The Health Minister has urged the adoption of a single Covid-19 contact tracing app to cover the UK and Ireland.
Robin Swann said if it was not possible to have the same app, then it was important to ensure the two systems were compatible to avoid issues around cross-border movement.
The UK and Republic are already set to differ in regard to how their apps will analyse contact data.
The UK app, which is currently being trialled on the Isle of Wight, uses a centralised system, with all data sent to a central server for analysis.
Privacy experts have raised concerns about this method.
The Irish Republic's app will see data matching take place on an individual's device, without the need to send it to an external server.
Mr Swann said he discussed the issue with fellow UK health ministers yesterday.
"Ideally, I would like to see one app used across these islands because it means no matter where an individual is travelling once we come out of lockdown, whether east-west or north-south, that that same platform, that same app can be utilised," the Health Minister added.
"That's the challenge and the piece of work that has to be done over the next couple of weeks.
"There's conversations that we are having across these islands to maybe see if they may not be the same app but to make sure that they are compatible."
Yesterday a former RUC Special Branch officer warned that local security workers may be reluctant to download a contact tracing app over fears their personal details could be compromised. Dr William Matchett, now an author, said retired officers may be cautious about downloading the app.
Yesterday experts warned the contact tracing app could face a legal challenge if it cannot justify its use of a centralised database.
As part of the tracing and tracking app, users will be able to share data with the NHS in a central system to confirm symptoms and book a Covid-19 test.
However, in a published legal opinion from barristers and data rights experts, lawyers warned that the centralised system would result in "significantly greater interference with users' privacy and would require greater justification" to be considered lawful.
In contrast, a decentralised system, where contact tracing data collected stays on a user's phone, is considered "likely to be in accordance with the law, proportionate and necessary", the report said.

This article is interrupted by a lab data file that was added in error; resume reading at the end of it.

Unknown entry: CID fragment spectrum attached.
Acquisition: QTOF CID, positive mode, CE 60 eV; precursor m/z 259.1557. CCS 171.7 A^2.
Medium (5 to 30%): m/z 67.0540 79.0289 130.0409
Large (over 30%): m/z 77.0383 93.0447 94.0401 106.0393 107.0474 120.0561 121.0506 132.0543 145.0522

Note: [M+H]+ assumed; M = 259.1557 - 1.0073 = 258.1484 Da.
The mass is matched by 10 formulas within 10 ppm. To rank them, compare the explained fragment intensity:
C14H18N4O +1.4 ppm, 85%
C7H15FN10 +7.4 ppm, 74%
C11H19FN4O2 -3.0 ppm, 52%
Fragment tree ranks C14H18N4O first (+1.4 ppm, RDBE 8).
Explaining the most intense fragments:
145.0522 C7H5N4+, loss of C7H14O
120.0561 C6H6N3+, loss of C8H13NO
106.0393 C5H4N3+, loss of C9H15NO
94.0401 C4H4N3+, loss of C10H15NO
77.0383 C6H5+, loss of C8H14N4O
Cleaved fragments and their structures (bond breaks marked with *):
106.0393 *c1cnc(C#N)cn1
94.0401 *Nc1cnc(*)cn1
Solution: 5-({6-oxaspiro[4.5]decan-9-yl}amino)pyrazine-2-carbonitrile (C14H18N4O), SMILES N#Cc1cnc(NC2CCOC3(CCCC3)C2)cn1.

The opinion was drafted by Ravi Naik, legal director of data rights agency AWO, Matthew Ryder QC and Edward Craven of Matrix Chambers, and Gayatri Sarathy of Blackstone Chambers.
Mr Ryder told BBC Radio 4's Today programme that if the government ignores the advice of the Information Commissioner's Office, which has previously also suggested that a decentralised approach would best protect user privacy, it is "almost inevitable" that there will be legal implications, including the possibility of a legal challenge.
Speaking on BBC Breakfast in response to similar privacy concerns raised by Amnesty International UK that a centralised model is "opening the door to pervasive state surveillance and privacy infringement", Health Secretary Matt Hancock said that is "completely wrong".
"Firstly, because the data is stored on your phone until you need to get in contact with the NHS in order to get a test, and secondly because the purposes of this are purely and simply to control the spread of the virus, which is really important," he said.
"Thirdly, because we've all had to give up significant infringements on our liberty, for instance with the social distancing measures and the lockdown.
"We want to release those and this approach will help us to release them.
"I can reassure you (fears over privacy) are completely untrue."
A trial of the app on the Isle of Wight begins this week.